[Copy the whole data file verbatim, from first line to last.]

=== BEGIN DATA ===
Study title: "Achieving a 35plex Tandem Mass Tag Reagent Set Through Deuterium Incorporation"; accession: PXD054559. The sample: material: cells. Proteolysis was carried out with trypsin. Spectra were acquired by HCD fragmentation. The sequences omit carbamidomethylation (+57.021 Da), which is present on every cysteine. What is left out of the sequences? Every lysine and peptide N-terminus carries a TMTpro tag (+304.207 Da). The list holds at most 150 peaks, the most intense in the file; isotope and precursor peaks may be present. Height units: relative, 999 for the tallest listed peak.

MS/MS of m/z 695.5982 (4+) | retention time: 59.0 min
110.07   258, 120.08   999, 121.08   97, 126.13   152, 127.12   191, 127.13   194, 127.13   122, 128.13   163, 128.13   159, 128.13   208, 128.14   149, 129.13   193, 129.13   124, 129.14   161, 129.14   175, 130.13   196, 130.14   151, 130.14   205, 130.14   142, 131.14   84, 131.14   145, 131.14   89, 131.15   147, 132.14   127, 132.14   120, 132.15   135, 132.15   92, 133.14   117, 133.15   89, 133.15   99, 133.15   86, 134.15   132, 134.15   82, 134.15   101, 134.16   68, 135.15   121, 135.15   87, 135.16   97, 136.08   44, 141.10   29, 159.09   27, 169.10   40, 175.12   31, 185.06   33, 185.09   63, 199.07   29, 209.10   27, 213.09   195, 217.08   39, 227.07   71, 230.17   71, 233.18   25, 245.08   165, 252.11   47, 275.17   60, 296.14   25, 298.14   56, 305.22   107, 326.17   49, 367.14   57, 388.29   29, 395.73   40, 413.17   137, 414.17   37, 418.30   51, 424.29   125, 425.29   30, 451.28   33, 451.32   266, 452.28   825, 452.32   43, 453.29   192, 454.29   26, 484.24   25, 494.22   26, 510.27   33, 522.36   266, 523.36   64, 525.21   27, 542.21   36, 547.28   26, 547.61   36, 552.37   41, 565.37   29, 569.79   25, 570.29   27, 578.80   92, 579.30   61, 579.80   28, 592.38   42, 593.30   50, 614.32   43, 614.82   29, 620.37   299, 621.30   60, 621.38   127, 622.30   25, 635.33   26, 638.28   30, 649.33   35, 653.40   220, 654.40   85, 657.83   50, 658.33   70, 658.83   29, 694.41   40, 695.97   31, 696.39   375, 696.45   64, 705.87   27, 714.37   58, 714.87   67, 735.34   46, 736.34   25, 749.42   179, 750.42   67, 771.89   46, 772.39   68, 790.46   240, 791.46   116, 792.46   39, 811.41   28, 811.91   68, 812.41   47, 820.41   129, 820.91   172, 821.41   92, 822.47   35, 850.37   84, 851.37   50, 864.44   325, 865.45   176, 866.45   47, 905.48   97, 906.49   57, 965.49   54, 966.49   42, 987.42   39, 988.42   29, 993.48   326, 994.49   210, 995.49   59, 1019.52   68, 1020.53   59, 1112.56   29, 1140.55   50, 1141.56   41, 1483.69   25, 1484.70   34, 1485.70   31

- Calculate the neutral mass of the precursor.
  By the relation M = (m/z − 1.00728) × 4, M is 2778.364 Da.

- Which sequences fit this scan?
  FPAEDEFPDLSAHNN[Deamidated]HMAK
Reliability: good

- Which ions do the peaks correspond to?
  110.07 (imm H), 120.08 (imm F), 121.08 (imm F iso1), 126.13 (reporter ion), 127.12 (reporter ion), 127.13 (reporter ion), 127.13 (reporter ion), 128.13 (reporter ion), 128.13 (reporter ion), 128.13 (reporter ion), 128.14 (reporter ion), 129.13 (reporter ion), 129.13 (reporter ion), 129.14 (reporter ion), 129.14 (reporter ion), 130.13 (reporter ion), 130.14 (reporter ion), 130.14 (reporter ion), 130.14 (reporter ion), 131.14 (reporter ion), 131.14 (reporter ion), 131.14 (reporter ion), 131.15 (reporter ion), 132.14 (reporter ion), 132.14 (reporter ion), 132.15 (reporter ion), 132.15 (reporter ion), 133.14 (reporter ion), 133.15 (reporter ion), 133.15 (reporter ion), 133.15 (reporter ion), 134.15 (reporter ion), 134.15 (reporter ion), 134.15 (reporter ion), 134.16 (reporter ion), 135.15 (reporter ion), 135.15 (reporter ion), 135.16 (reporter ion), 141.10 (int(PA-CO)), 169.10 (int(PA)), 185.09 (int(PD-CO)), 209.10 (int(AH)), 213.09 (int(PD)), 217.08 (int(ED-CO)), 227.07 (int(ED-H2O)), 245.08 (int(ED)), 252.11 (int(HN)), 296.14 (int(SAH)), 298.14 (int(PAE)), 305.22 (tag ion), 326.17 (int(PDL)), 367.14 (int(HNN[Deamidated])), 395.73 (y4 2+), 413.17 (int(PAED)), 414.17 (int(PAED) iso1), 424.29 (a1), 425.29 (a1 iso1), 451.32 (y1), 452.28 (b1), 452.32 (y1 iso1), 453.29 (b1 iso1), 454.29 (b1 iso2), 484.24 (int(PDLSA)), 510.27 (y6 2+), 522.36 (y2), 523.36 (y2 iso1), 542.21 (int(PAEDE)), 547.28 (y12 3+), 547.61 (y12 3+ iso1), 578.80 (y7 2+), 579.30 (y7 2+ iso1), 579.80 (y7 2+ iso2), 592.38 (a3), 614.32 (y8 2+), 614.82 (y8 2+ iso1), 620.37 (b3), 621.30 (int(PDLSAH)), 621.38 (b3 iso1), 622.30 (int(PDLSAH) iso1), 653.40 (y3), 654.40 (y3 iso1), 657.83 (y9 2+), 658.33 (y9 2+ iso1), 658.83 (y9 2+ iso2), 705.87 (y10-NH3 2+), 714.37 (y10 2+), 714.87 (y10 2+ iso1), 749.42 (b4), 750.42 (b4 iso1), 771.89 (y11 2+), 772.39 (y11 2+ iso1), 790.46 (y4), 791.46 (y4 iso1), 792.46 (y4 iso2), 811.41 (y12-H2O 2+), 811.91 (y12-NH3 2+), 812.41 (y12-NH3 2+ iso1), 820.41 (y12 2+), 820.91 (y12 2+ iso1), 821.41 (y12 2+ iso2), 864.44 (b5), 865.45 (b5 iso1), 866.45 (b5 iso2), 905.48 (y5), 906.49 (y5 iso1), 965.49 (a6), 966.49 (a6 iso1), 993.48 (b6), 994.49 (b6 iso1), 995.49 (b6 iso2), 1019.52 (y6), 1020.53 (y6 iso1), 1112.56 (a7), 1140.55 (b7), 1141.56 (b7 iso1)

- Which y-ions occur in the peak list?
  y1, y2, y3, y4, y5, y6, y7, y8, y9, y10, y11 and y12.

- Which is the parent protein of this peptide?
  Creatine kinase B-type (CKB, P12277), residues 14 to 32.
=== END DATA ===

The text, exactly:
Study title: "Achieving a 35plex Tandem Mass Tag Reagent Set Through Deuterium Incorporation"; accession: PXD054559. The sample: material: cells. Proteolysis was carried out with trypsin. Spectra were acquired by HCD fragmentation. The sequences omit carbamidomethylation (+57.021 Da), which is present on every cysteine. What is left out of the sequences? Every lysine and peptide N-terminus carries a TMTpro tag (+304.207 Da). The list holds at most 150 peaks, the most intense in the file; isotope and precursor peaks may be present. Height units: relative, 999 for the tallest listed peak.

MS/MS of m/z 695.5982 (4+) | retention time: 59.0 min
110.07   258, 120.08   999, 121.08   97, 126.13   152, 127.12   191, 127.13   194, 127.13   122, 128.13   163, 128.13   159, 128.13   208, 128.14   149, 129.13   193, 129.13   124, 129.14   161, 129.14   175, 130.13   196, 130.14   151, 130.14   205, 130.14   142, 131.14   84, 131.14   145, 131.14   89, 131.15   147, 132.14   127, 132.14   120, 132.15   135, 132.15   92, 133.14   117, 133.15   89, 133.15   99, 133.15   86, 134.15   132, 134.15   82, 134.15   101, 134.16   68, 135.15   121, 135.15   87, 135.16   97, 136.08   44, 141.10   29, 159.09   27, 169.10   40, 175.12   31, 185.06   33, 185.09   63, 199.07   29, 209.10   27, 213.09   195, 217.08   39, 227.07   71, 230.17   71, 233.18   25, 245.08   165, 252.11   47, 275.17   60, 296.14   25, 298.14   56, 305.22   107, 326.17   49, 367.14   57, 388.29   29, 395.73   40, 413.17   137, 414.17   37, 418.30   51, 424.29   125, 425.29   30, 451.28   33, 451.32   266, 452.28   825, 452.32   43, 453.29   192, 454.29   26, 484.24   25, 494.22   26, 510.27   33, 522.36   266, 523.36   64, 525.21   27, 542.21   36, 547.28   26, 547.61   36, 552.37   41, 565.37   29, 569.79   25, 570.29   27, 578.80   92, 579.30   61, 579.80   28, 592.38   42, 593.30   50, 614.32   43, 614.82   29, 620.37   299, 621.30   60, 621.38   127, 622.30   25, 635.33   26, 638.28   30, 649.33   35, 653.40   220, 654.40   85, 657.83   50, 658.33   70, 658.83   29, 694.41   40, 695.97   31, 696.39   375, 696.45   64, 705.87   27, 714.37   58, 714.87   67, 735.34   46, 736.34   25, 749.42   179, 750.42   67, 771.89   46, 772.39   68, 790.46   240, 791.46   116, 792.46   39, 811.41   28, 811.91   68, 812.41   47, 820.41   129, 820.91   172, 821.41   92, 822.47   35, 850.37   84, 851.37   50, 864.44   325, 865.45   176, 866.45   47, 905.48   97, 906.49   57, 965.49   54, 966.49   42, 987.42   39, 988.42   29, 993.48   326, 994.49   210, 995.49   59, 1019.52   68, 1020.53   59, 1112.56   29, 1140.55   50, 1141.56   41, 1483.69   25, 1484.70   34, 1485.70   31

- Calculate the neutral mass of the precursor.
  By the relation M = (m/z − 1.00728) × 4, M is 2778.364 Da.

- Which sequences fit this scan?
  FPAEDEFPDLSAHNN[Deamidated]HMAK
Reliability: good

- Which ions do the peaks correspond to?
  110.07 (imm H), 120.08 (imm F), 121.08 (imm F iso1), 126.13 (reporter ion), 127.12 (reporter ion), 127.13 (reporter ion), 127.13 (reporter ion), 128.13 (reporter ion), 128.13 (reporter ion), 128.13 (reporter ion), 128.14 (reporter ion), 129.13 (reporter ion), 129.13 (reporter ion), 129.14 (reporter ion), 129.14 (reporter ion), 130.13 (reporter ion), 130.14 (reporter ion), 130.14 (reporter ion), 130.14 (reporter ion), 131.14 (reporter ion), 131.14 (reporter ion), 131.14 (reporter ion), 131.15 (reporter ion), 132.14 (reporter ion), 132.14 (reporter ion), 132.15 (reporter ion), 132.15 (reporter ion), 133.14 (reporter ion), 133.15 (reporter ion), 133.15 (reporter ion), 133.15 (reporter ion), 134.15 (reporter ion), 134.15 (reporter ion), 134.15 (reporter ion), 134.16 (reporter ion), 135.15 (reporter ion), 135.15 (reporter ion), 135.16 (reporter ion), 141.10 (int(PA-CO)), 169.10 (int(PA)), 185.09 (int(PD-CO)), 209.10 (int(AH)), 213.09 (int(PD)), 217.08 (int(ED-CO)), 227.07 (int(ED-H2O)), 245.08 (int(ED)), 252.11 (int(HN)), 296.14 (int(SAH)), 298.14 (int(PAE)), 305.22 (tag ion), 326.17 (int(PDL)), 367.14 (int(HNN[Deamidated])), 395.73 (y4 2+), 413.17 (int(PAED)), 414.17 (int(PAED) iso1), 424.29 (a1), 425.29 (a1 iso1), 451.32 (y1), 452.28 (b1), 452.32 (y1 iso1), 453.29 (b1 iso1), 454.29 (b1 iso2), 484.24 (int(PDLSA)), 510.27 (y6 2+), 522.36 (y2), 523.36 (y2 iso1), 542.21 (int(PAEDE)), 547.28 (y12 3+), 547.61 (y12 3+ iso1), 578.80 (y7 2+), 579.30 (y7 2+ iso1), 579.80 (y7 2+ iso2), 592.38 (a3), 614.32 (y8 2+), 614.82 (y8 2+ iso1), 620.37 (b3), 621.30 (int(PDLSAH)), 621.38 (b3 iso1), 622.30 (int(PDLSAH) iso1), 653.40 (y3), 654.40 (y3 iso1), 657.83 (y9 2+), 658.33 (y9 2+ iso1), 658.83 (y9 2+ iso2), 705.87 (y10-NH3 2+), 714.37 (y10 2+), 714.87 (y10 2+ iso1), 749.42 (b4), 750.42 (b4 iso1), 771.89 (y11 2+), 772.39 (y11 2+ iso1), 790.46 (y4), 791.46 (y4 iso1), 792.46 (y4 iso2), 811.41 (y12-H2O 2+), 811.91 (y12-NH3 2+), 812.41 (y12-NH3 2+ iso1), 820.41 (y12 2+), 820.91 (y12 2+ iso1), 821.41 (y12 2+ iso2), 864.44 (b5), 865.45 (b5 iso1), 866.45 (b5 iso2), 905.48 (y5), 906.49 (y5 iso1), 965.49 (a6), 966.49 (a6 iso1), 993.48 (b6), 994.49 (b6 iso1), 995.49 (b6 iso2), 1019.52 (y6), 1020.53 (y6 iso1), 1112.56 (a7), 1140.55 (b7), 1141.56 (b7 iso1)

- Which y-ions occur in the peak list?
  y1, y2, y3, y4, y5, y6, y7, y8, y9, y10, y11 and y12.

- Which is the parent protein of this peptide?
  Creatine kinase B-type (CKB, P12277), residues 14 to 32.